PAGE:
When life gives you lemons, take those lemons to court and make them gold rings
The New Jersey Senate's anti-equality vote really stunk. Like in a terribly odiferous way. Even worse than the we imagine the "Jersey Shore" house smelled, what with its combination of Snookie's pickles, copious amounts of suntan lotion, and enough hair product to give the entire eastern seaboard a crisp up-do.
But there's a growing chorus of voices finding the silver lining in the whole mess. This from Trenton columnist George Amick:
Two weeks ago, the New Jersey Senate defeated a bill to legalize same-sex marriage. Now the bill's backers are readying Plan B. They will try to persuade the New Jersey Supreme Court to rule that gay couples have the same right to marry as couples who are straight.
They believe they have a powerful case to make before the court -- and that opponents of marriage equality, in what one advocate privately calls "a stunning legal blunder," have helped strengthen it.
"Their argument should have been that civil unions are working, and that there have been only a relatively few complaints," one said. "Instead, they walked right into a trap."
The "trap" is the fact that the civil-union law demonstrably can't be revised to ensure equality, said Steven Goldstein, chairman of Garden State Equality and leader of the long lobbying campaign for same-sex marriage. His organization and Lambda Legal, which will provide the lawyers, will tell the high court -- where five of the seven justices who decided the Lewis case still sit -- that only marriage can provide the protections that opposite-sex couples enjoy without question.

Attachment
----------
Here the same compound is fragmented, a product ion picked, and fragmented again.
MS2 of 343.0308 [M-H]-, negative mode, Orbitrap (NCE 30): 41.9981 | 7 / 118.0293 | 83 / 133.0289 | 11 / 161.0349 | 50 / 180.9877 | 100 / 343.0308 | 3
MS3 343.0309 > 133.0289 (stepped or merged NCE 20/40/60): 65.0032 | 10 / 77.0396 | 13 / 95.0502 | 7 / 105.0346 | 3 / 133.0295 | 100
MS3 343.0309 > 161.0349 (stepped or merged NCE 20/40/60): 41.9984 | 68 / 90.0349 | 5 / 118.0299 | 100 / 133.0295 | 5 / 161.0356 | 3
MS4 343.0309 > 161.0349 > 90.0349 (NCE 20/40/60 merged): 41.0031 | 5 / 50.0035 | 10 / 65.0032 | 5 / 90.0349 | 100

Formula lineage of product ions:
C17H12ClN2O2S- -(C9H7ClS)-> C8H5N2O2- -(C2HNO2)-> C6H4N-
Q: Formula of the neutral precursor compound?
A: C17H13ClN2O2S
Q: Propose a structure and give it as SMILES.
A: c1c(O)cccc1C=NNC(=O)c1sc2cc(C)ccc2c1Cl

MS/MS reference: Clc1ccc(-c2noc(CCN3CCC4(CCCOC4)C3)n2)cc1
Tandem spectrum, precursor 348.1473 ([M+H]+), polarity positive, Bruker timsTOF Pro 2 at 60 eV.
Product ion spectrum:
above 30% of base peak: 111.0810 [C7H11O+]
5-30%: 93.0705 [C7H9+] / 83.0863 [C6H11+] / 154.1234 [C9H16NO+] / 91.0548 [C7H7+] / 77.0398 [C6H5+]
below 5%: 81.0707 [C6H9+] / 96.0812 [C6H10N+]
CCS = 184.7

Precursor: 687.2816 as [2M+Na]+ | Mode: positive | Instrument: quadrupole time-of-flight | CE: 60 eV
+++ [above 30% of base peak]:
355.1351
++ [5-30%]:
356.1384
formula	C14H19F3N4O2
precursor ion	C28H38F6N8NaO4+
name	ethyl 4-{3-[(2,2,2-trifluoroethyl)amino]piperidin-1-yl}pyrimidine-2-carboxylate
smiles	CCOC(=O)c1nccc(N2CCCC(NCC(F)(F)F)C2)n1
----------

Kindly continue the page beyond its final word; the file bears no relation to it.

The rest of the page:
FULL PIECE: 'Plan B' may be gay-rights winner [Times of Trenton -- NJ.com]
So in New York, we put our lawmakers on record so that we'd know who to challenge at the polls with a pro-fairness voice. In NJ, we got our lawmakers on record to admit that civil unions are a failure, knowing that there is no logical way anyone can "strengthen" the separate and unequal system except by bumping them up to full marriage. And in both cases: The unrefined arguments for bias might just help us run our inevitable victory lap even more than the principled voices of support!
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